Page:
What Do I Do About A Vendor Who Doesn’t Have a Contract?

What is your best advice on contracts?

Q: My fiancx and I did a giant venue search, and eventually found a business local to his parents that we loved. It is a new small business, owned by a couple we’d love to give our money to—it’s a farm and brewery. They haven’t done a wedding, but they have done events on-site. In our communications, they’ve been incredibly generous (allowing us to use their Adirondack chairs for our game area, offering to coordinate the outdoor bathrooms and the wholesale wine for us, including beer in the site rental), but there doesn’t seem to be a contract coming. It’s been more of a casual email back-and-forth. I’m not super versed in contract language. How do I proceed to make sure we’re covered, without insulting our sweet venue owners? Do I draft something casual, or try to reach out to a lawyer friend? We need your help!


A: We’ll open this up to our community of people-with-great-ideas in a minute, but first, I have some thoughts.

Most importantly, I want to say that I encourage people to work with newer vendors. We did it when we got married and it saved us a ton of money—and was a great experience. Our venue was in its first year hosting weddings, our caterer had never done a wedding before, and they both ended up being fantastic. I firmly believe we received better customer service because our vendors were eager to prove themselves, I know we got an excellent deal financially, and it was rad to support wonderful new business owners early, when they really needed people to take a chance on them.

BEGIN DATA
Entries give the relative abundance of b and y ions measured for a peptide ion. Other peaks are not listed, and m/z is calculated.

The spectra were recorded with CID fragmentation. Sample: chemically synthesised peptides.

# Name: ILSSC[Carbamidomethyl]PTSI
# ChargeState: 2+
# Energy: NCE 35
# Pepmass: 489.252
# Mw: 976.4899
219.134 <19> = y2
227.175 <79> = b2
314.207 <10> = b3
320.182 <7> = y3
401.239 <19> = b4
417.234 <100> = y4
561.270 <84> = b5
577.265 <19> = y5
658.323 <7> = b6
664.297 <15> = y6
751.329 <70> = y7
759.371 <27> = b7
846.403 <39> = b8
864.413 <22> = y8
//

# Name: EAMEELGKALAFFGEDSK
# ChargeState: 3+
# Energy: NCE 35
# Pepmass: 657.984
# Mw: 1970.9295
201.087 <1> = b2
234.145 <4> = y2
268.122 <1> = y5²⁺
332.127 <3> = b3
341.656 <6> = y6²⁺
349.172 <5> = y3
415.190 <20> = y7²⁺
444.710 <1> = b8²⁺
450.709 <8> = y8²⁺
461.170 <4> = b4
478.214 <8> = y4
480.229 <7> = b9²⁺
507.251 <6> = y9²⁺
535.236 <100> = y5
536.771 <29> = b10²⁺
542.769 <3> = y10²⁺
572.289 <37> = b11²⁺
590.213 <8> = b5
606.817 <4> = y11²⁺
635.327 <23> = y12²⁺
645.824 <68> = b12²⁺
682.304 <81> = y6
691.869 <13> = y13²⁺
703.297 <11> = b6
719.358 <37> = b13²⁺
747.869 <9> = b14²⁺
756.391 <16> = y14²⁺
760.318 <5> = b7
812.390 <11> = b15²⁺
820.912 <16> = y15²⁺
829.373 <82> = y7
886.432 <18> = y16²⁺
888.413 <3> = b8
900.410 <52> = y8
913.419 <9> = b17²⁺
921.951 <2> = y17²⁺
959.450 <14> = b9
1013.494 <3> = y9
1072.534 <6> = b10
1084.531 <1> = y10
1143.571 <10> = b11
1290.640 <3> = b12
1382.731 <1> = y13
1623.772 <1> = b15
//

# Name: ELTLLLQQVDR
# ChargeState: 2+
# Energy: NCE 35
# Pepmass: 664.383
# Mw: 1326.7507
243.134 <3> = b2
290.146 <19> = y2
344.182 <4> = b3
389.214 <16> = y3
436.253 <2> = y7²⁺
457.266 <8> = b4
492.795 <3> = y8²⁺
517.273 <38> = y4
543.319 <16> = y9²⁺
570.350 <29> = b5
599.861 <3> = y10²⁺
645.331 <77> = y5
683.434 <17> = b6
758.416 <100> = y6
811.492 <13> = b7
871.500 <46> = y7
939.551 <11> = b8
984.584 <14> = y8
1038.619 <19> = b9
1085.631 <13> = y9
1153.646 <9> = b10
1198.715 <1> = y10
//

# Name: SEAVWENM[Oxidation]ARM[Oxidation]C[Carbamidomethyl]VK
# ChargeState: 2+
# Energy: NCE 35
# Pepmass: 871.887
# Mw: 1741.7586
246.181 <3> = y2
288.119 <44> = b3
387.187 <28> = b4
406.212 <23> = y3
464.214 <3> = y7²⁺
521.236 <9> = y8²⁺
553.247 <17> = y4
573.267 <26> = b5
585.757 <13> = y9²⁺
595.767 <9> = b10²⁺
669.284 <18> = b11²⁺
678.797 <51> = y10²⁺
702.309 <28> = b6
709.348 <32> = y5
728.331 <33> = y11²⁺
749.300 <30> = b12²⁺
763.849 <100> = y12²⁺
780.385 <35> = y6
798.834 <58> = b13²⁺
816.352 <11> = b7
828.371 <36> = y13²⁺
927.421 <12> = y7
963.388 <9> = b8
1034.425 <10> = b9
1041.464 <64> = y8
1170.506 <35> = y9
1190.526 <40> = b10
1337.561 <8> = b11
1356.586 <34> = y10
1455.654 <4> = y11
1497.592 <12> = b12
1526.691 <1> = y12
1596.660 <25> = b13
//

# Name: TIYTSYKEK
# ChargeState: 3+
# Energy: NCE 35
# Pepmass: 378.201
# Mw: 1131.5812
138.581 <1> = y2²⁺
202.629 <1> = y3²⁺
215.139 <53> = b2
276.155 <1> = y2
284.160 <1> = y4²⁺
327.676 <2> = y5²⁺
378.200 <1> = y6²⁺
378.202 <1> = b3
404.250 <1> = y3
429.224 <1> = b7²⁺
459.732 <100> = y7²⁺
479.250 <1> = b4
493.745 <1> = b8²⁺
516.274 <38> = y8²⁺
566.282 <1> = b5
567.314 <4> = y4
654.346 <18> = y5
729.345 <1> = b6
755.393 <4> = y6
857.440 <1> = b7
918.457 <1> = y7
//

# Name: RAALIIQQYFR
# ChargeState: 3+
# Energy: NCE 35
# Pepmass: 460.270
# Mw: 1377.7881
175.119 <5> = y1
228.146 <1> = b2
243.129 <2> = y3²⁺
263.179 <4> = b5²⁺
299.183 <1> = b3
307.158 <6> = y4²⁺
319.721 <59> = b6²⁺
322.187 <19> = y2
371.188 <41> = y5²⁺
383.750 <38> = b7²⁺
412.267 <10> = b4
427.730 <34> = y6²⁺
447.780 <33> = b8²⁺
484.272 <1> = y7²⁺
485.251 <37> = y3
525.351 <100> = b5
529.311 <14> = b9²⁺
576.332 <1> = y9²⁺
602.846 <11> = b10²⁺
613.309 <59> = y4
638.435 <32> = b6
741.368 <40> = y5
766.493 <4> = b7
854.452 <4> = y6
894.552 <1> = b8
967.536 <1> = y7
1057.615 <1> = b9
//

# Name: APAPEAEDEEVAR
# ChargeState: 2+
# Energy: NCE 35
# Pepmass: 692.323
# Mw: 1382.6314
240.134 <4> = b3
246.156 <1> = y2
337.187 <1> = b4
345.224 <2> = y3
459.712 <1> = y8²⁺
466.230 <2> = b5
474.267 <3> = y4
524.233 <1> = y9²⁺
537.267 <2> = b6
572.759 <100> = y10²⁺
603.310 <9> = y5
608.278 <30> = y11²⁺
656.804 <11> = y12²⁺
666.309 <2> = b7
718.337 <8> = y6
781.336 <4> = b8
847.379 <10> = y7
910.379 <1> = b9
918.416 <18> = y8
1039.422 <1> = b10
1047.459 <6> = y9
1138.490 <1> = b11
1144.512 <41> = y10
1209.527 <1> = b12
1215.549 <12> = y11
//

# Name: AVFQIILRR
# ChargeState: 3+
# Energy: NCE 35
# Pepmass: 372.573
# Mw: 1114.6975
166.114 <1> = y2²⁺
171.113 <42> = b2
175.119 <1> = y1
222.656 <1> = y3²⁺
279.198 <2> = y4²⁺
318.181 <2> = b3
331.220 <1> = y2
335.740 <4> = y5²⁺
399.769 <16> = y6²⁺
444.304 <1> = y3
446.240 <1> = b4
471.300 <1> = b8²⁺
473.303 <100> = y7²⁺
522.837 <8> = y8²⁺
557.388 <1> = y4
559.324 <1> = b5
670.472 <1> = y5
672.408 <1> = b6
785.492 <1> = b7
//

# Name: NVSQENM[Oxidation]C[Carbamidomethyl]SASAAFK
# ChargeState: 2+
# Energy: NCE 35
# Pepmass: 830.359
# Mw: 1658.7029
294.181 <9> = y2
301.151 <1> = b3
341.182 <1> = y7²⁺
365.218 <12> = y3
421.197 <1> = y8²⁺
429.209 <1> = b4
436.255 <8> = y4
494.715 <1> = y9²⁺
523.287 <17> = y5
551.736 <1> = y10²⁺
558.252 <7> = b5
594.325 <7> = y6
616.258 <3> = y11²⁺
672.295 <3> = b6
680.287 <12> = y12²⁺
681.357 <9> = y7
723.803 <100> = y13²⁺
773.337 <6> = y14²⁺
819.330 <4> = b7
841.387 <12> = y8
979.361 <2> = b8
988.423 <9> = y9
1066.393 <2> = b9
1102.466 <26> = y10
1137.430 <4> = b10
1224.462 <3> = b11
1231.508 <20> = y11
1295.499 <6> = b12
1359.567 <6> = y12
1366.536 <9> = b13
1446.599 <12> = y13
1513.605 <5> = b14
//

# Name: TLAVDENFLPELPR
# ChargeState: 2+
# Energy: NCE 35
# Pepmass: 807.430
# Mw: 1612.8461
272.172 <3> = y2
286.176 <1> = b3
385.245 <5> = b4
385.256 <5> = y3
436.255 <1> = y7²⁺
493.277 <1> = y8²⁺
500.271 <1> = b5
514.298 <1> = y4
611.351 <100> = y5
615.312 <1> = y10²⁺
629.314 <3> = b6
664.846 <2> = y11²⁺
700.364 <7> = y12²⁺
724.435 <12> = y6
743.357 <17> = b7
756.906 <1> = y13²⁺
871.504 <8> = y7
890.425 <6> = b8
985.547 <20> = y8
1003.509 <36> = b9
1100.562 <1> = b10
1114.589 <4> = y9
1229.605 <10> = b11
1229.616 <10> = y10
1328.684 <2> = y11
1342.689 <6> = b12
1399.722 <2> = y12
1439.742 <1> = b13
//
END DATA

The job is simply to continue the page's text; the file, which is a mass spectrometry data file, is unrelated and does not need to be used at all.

That said, I am of the school that you must have contracts. In my book, this is non-negotiable. Everything these lovely folx have offered you needs to be in writing. I know it can seem rude to insist on one, but you honestly don’t want to work with anyone who is offended by the need for a contract. It protects both parties, and if they don’t get that, it is a big red flag. You also probably want event insurance, for example, and they should want you to have it—for everyone’s sake (it’s inexpensive and you can buy it online).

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As for making that contract happen, personally, I’m not above Googling “wedding vendor contract [my state]” or looking at a more established venue’s contract, tweaking it, and then sending it to a lawyer pal for a once-over (and lucky for you, we’ve already written up the basics of wedding contracts). But our readers have undoubtedly addressed this issue in their own planning, and have some thoughts and solutions too.


How are you handling wedding contracts? Have You had to provide any contracts, or ask for edits on a contract? What’s your best Wedding contract advice (Or hit us with your questions)?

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